“Billing information’ is limited to information required to bill a subscriber. For ‘traditional’ telephony services that are billed on a per-call basis, the TCP Code requires providers to keep many types of telecommunications data that are critical to law enforcement and security investigations, including call charge records. However, these obligations do not apply in relation to many new and emerging services, such as untarrifed, unlimited or ‘infinite’ plans that are commonly offered by providers of Voice over IP (VoIP) services, and that are increasingly being released by fixed-line and mobile service providers,” the department says.

“Media reporting suggests that Australia’s mobile providers are currently migrating to entirely IP-based networks that would largely remove the need for per-call billing, creating a substantial risk that the proportion of services covered by the obligation under the TCP Code to retain billing records will decline dramatically in the next 24 months.”

With regards to expanding the existing preservation notice regime to apply to telecommunications data, the department is unconvinced that the measure will adequately address the “capability challenges” faced by agencies.

The same applies to the need of warrants to access the data, with the department saying that the independent oversight of an agency’s access to data is preferable to agencies obtaining warrants.

Dollars and cents for telcos 

The one thing missing from the submission is the issue of cost and that’s the one issue that has got the telecom service providers worried.

The Communications Alliance and the Australian Mobile Telecommunications Association have criticised the rushed process put in place by the government to ascertain the cost impost of the proposed regime.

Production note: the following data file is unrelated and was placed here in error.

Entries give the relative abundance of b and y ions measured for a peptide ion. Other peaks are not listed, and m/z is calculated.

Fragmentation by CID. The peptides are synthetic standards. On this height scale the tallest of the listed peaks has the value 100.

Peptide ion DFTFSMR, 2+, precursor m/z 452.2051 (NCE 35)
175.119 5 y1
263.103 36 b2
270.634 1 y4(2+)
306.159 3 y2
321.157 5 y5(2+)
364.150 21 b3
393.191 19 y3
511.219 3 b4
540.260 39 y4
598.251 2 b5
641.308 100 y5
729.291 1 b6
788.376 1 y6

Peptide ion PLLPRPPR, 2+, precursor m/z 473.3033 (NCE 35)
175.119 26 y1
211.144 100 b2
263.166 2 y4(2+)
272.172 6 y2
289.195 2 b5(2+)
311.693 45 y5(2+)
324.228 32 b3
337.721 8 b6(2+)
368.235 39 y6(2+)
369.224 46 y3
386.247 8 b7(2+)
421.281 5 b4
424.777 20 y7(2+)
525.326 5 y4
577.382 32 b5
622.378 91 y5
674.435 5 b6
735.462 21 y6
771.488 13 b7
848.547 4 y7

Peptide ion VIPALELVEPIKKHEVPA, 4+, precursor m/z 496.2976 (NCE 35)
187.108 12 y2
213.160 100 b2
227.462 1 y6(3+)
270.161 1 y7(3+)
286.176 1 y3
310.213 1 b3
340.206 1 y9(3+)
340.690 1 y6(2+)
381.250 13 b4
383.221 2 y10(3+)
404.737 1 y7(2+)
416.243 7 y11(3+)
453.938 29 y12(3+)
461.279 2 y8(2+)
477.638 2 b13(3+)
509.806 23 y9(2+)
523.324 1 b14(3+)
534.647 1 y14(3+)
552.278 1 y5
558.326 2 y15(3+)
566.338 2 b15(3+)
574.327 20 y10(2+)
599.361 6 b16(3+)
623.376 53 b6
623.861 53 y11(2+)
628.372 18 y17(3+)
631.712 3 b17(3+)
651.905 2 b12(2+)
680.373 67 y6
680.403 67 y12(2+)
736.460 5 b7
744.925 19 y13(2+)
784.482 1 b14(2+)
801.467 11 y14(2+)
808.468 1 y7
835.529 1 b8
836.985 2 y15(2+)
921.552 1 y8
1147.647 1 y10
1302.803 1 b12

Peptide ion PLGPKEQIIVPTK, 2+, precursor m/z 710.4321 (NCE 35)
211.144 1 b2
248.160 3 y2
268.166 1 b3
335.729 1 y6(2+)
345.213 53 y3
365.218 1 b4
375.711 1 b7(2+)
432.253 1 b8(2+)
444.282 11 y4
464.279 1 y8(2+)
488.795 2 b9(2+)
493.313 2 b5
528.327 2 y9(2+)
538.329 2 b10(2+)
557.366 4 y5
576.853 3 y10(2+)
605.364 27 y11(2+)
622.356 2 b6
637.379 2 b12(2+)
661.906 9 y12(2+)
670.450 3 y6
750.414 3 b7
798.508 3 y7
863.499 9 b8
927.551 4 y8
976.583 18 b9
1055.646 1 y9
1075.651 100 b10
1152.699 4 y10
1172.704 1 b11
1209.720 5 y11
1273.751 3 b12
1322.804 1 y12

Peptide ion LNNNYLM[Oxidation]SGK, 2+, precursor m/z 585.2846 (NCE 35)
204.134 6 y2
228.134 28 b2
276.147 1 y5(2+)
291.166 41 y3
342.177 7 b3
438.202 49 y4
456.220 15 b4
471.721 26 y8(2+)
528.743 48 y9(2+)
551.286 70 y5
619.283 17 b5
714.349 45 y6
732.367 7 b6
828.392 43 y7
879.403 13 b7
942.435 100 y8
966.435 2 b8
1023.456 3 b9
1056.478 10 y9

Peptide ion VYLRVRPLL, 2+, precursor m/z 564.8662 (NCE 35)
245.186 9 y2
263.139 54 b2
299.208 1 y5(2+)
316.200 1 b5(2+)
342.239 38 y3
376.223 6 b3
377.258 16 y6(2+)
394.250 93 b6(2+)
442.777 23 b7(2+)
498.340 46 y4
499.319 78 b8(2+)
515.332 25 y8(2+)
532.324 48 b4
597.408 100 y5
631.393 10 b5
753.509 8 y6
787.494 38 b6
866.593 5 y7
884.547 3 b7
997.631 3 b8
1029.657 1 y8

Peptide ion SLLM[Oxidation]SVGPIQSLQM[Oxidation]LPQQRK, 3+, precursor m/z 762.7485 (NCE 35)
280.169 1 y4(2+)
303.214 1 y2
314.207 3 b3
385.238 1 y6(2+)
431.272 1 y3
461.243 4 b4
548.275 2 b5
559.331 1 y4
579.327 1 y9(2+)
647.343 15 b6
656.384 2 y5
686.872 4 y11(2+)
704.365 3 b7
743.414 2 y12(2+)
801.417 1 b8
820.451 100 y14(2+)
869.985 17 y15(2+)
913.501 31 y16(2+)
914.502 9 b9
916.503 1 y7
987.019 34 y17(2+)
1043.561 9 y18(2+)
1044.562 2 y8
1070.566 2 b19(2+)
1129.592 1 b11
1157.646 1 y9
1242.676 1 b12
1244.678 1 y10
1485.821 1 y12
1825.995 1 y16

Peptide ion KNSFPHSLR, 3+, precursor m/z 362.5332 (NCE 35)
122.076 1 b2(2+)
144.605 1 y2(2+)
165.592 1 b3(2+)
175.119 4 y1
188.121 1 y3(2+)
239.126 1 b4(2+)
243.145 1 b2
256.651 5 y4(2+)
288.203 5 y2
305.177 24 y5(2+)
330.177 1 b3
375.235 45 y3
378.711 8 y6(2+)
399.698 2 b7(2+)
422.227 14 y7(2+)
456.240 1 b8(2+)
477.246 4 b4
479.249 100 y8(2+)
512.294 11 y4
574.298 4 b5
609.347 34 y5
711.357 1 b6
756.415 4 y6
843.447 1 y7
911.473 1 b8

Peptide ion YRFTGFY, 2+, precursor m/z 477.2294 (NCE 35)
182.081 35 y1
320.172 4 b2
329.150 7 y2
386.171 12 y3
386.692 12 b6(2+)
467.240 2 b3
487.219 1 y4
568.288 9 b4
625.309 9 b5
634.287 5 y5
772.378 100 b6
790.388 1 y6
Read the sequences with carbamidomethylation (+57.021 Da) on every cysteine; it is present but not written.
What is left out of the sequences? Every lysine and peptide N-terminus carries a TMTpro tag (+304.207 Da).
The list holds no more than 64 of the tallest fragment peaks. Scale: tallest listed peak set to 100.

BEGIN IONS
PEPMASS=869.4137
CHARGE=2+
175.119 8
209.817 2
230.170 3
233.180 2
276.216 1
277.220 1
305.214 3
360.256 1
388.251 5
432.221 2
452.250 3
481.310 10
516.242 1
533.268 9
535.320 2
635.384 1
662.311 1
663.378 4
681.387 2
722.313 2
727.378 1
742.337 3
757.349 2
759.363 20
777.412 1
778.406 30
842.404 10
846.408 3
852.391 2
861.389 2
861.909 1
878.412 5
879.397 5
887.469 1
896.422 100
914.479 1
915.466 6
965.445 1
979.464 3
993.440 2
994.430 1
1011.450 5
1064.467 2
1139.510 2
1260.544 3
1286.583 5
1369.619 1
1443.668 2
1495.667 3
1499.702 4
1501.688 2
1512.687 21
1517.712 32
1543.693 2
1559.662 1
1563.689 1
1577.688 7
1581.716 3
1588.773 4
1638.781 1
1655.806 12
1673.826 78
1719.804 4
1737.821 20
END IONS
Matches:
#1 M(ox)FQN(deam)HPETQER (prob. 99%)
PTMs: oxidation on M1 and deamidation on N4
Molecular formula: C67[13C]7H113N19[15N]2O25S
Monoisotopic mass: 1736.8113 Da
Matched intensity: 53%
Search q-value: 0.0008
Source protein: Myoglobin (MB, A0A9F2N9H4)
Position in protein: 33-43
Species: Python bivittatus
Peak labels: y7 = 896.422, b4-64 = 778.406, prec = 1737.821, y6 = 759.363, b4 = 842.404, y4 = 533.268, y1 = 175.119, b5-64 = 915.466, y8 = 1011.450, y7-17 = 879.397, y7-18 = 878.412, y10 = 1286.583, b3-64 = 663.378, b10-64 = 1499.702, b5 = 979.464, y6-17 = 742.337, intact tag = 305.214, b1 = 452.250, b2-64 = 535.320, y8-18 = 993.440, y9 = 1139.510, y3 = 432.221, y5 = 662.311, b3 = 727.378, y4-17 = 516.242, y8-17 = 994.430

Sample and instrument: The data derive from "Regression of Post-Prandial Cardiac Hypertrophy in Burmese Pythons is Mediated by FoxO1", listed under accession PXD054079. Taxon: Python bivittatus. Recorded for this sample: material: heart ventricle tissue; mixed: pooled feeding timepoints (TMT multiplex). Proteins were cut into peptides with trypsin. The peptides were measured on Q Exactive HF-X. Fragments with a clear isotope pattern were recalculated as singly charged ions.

It’s a key consideration as far as the telcos are concerned, with Telstra saying that the upfront capital cost associated with building the necessary infrastructure to comply with the bill will be significant.

“The capital costs will be incurred in building a centralised mediation platform to extract, store, retrieve and process the required telecommunications data for the agencies. In addition, we will need new systems and interfaces between this platform and our existing network elements to extract data we do not currently collect today. Such a platform would be similar to the systems deployed by telecommunications companies in European countries (such as the United Kingdom) that have at one time mandated data retention obligations in recent years,” Telstra says in its submission.

Apart from the upfront spend, there will be ongoing costs related to maintenance and securing the data.

It really does boil down to dollars and cents for the telcos and unless the Coalition government, with the help of PricewaterhouseCoopers, can come up with a palatable number and sufficiently convince the industry that they won’t be left carrying the load, there’s a potential for long running acrimony.

Lethal fallout?

As the holders of the metadata, the telcos find themselves in an invidious position but that’s only one avenue of opposition that the government has to tackle.

Submissions ranging from AIMIA, the digital policy group representing tech giants including Google, Twitter, Facebook, Microsoft, and eBay, to the Victorian Commissioner for Privacy and Data Protection and The Internet Society of Australia have all unequivocally voiced their discontent.

Their concerns revolve around familiar anxieties -- the proposed regime is intrusive, poorly defined and an ineffective tool designed to give our law enforcement agencies more power.

The Parliamentary Joint Committee getting ready to deliberate on the issue should by now be fully cognisant of the two opposing rationales. The submissions delivered to it don’t add any new nuance but rather reinforce the polarised state of affairs.

George Brandis, his fervour further galvanised by the recent tragic events in Sydney and France, seems unwilling to concede an inch on the issue. Just how foolhardy that stance turns out to be remains to be seen but the data retention fallout could be potentially lethal for an increasingly unpopular Coalition government.